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Biodegradation in water: screening tests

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Description of key information

The assessment entity “C8-10” refers to the anions of common saturated fatty acids with an alkyl chain length of C8 (octanoic/caprylic acid) and C10 (decanoic/capric acid). In addition to data available on octanoic acid and decanoic acid, the endpoint is addressed with publicly available data on fatty acids with the same or similar structure, including fatty acids with longer alkyl chain lengths if relevant and appropriate in accordance with previously applied read-across approaches (U.S. EPA Fact Sheet, 2008). A registration dossier shall contain information on the environmental hazard assessment (Regulation 1907/2006, Article 10). For the environmental hazard assessment of fatty acids (C8-10), the standard testing regime set out in Annexes VII to IX is adapted in accordance with Section 1.2 and 1.3 of Annex XI so that “testing does not appear to be scientifically necessary” as follows:

(I) Degradation of fatty acids: Fatty acids will be rapidly degraded in soil and water via the β-oxidation pathway and are thus not expected to accumulate in the environment (EU RAR zinc distearate, 2008). Octanoic acid and octanoic acid salts are readily biodegradable (80.2-86.2% in 28 days, Simon et al., 2012), do not bioaccumulate (Kow < 4, BCF < 56.2 (modelled); OECD SIDS 2014) and are not expected to persist in the environment due to a quick microbial degradation. In addition, half-lives of fatty acids salts with a chain length of C8-10 in surface waters were reported with < 25 h for starting concentrations of 7.3-24.7 mg/L (Yoshimura et al., 1984 as cited in HERA RA 2003). Hence, an accumulation in the environment is not expected (Health Canada, 2017).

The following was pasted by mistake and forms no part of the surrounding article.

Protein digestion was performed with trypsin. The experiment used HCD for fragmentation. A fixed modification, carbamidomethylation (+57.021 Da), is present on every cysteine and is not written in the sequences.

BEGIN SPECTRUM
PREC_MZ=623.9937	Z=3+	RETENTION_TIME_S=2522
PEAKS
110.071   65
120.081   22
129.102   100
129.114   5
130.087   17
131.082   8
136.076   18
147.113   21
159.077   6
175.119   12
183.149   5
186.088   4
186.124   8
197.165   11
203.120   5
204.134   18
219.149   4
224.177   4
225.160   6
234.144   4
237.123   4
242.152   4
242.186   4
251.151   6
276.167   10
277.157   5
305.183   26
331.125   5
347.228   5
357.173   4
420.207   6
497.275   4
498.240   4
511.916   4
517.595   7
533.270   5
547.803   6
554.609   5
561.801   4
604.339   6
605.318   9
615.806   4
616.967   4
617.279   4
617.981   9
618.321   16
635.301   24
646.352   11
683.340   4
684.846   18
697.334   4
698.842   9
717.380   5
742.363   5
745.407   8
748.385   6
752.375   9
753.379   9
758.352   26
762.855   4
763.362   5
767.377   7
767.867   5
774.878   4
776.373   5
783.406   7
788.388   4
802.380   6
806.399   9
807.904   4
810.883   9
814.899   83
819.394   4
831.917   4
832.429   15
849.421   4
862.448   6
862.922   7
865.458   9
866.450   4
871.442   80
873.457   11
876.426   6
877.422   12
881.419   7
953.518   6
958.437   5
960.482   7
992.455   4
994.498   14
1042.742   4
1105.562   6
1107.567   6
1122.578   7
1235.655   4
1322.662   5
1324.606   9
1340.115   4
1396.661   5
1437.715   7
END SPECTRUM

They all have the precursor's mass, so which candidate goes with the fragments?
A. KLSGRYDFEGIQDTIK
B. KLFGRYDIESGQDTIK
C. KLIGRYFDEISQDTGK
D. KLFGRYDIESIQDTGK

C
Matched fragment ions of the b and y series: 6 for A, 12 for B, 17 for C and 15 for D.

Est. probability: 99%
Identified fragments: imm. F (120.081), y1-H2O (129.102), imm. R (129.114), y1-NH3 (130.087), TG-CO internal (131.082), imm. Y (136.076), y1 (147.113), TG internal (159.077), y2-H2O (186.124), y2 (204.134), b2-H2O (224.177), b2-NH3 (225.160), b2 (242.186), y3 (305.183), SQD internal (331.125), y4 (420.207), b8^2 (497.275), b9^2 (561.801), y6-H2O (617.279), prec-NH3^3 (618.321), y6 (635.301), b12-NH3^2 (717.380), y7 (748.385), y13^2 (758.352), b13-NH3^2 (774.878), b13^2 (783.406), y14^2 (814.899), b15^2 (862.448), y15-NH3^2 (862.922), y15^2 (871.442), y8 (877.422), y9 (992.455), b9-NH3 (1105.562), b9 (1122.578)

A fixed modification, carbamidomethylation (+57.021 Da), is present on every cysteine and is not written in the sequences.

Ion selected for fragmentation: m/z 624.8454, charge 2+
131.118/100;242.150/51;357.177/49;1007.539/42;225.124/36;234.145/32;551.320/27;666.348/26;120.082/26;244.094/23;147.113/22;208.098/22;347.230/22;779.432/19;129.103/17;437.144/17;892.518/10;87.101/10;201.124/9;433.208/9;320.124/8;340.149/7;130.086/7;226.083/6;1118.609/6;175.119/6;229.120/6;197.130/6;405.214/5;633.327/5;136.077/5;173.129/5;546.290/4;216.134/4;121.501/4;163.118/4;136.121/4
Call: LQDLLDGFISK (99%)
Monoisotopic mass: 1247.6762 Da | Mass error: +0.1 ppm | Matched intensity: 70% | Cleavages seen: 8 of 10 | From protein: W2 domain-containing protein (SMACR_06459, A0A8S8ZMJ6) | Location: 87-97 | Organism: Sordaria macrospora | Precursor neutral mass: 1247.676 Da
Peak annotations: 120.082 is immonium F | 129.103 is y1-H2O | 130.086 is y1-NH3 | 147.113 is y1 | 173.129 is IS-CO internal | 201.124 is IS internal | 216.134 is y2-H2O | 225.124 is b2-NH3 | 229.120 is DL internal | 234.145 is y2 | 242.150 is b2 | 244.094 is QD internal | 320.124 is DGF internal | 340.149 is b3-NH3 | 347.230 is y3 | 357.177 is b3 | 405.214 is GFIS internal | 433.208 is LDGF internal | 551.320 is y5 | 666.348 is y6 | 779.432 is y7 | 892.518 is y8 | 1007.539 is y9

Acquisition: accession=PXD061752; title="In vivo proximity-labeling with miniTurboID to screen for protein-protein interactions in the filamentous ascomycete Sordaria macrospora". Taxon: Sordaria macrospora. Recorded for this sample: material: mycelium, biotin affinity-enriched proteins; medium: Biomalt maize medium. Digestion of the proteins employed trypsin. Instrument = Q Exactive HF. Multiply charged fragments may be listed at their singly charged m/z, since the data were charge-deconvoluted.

(II) Available data indicate that all (fatty acid salt) chain lengths up to and including C18 can be metabolised under aerobic conditions and can be considered to be readily biodegradable (referenced in HERA, 2003; cf. table below). Regarding the group of C8 -10 fatty acids, available studies, although very limited, show that this group is readily biodegradable with degradation percentages from 100% (only one reference, which used C8-18). “Because the rate of metabolism decreases with chain length and degree of saturation, degradation results for e.g. C18 fatty acids can be considered worst-case” (HERA, 2003) and thus, serve as conservative estimate for fatty acids of a alkyl chain length from C8 -10.

(III) Anaerobic degradation of fatty acids: The aliphatic acids also undergo biodegradation under anaerobic conditions (HERA, 2003), which is supported by the fact that the above-described beta-oxidation may also proceed in the absence of oxygen (Madsen et al. 2001).

 

Identification of degradation products

Regarding the identification of degradation products, fatty acids are readily and completely broken down to carbon dioxide and water in soil and water. Hence, based on the chemical structure, transformation products of environmental concern are not expected.